After two years as an historian, Gregorian left to continue his education with an M.A. in War Studies from King’s College at the University of London, a program he became familiar with as an undergraduate exchange student. During that course of study, Gregorian dropped his idea of going to law school and decided to pursue a career in defense affairs. “There was a moment when I realized, yes, this is what I want to work on,” he says.
Once a career in defense affairs became his goal, Gregorian’s first instinct was to join the military and go on active duty, but personal reasons led him instead back to Washington, D.C. There he was able to get a job as an analyst for defense contractors, joined the U.S. Naval Reserve as an intelligence officer, and started work on a Ph.D. in International Relations & Strategic Studies at Johns Hopkins University School of Advanced International Studies.
Call of Duty
When he finished with his Ph.D., the call to active duty to serve in the Balkans was too strong for Gregorian to set aside. As a half-Armenian, Dr. Gregorian grew up with a personal sensitivity to genocide; ethnic cleansing and genocide in Bosnia and Herzegovina had a particular resonance for him, in part because his father’s mentor had come from the region and spoke of it often.
“I saw history happening around me,” he says. “Despite pledges by the international community to never again let something like the Holocaust happen, in my own lifetime it had happened several times—Cambodia, Rwanda, Bosnia—and I thought, here is an opportunity for me to actually do something about it.”
In 1997, Dr. Gregorian volunteered to go on active duty to Bosnia and Herzegovina with the NATO-led peace enforcement mission, helping track down persons indicted for war crimes and monitoring implementation of the Dayton Peace Accords. It was a life-changing experience. “You can see what people do to each other, but also what people can do to make things better,” he says, “especially as an American, we had a significant positive impact.”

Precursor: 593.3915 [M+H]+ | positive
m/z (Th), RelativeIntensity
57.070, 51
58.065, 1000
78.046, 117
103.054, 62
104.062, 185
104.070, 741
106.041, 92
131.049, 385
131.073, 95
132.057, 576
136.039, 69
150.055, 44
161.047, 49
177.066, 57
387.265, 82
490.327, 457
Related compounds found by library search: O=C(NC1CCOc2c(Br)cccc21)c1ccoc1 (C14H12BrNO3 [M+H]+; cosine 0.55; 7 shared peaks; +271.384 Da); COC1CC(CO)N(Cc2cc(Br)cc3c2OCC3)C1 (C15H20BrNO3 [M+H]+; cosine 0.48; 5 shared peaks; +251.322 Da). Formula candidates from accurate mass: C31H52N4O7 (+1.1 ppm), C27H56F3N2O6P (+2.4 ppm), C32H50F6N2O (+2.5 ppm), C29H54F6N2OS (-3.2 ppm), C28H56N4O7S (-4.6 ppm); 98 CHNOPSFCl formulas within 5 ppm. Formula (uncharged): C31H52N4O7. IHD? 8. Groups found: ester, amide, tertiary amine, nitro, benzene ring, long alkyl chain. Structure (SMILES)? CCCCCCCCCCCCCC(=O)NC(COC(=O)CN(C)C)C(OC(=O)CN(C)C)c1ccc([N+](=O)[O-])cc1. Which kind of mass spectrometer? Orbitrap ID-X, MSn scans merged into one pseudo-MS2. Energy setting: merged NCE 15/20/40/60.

Bringing Stability and Security
After his experience in Bosnia, Dr. Gregorian resolved to move beyond defense analysis and academic work, and “focus on applied efforts to bring peace and stability to fragile areas.” He seized an unexpected opportunity to work at the U.S. Department of State, where for the better part of the subsequent 13 years he worked on the entire area of the former-Yugoslavia, especially Bosnia and Kosovo. His most intense period involved the international intervention in Kosovo, including the NATO campaign that prevented genocide there and implementing the peace agreement that saw UN and NATO replacing the Serbian and Yugoslav security forces there.
At the top of his priority list were efforts to help stabilize the region through defense reform in Bosnia, working on behalf of NATO and Lord Paddy Ashdown, the international community’s High Representative in Bosnia. In less than six months, Dr. Gregorian negotiated the agreement whereby the three former warring armies in Bosnia voluntarily disbanded and created one single state level multiethnic army. “It was super intense,” he says of the diplomatic and strategic process.
Furthermore, he also helped secure legislation and constitutional amendments to ensure the new structure would remain, culminating in 2006. “We helped Bosnia go from a net importer of security to an actual exporter of security,” he says. Bosnian troops have gone on to serve alongside U.S. troops in Iraq and Afghanistan, and deployed to several UN peacekeeping missions. Bosnia’s neighbors, reassured by the dissolution of the multiple, conscript-based reserve armies that had existed there, themselves ended conscription and down-sized their own armies, further stabilizing the region.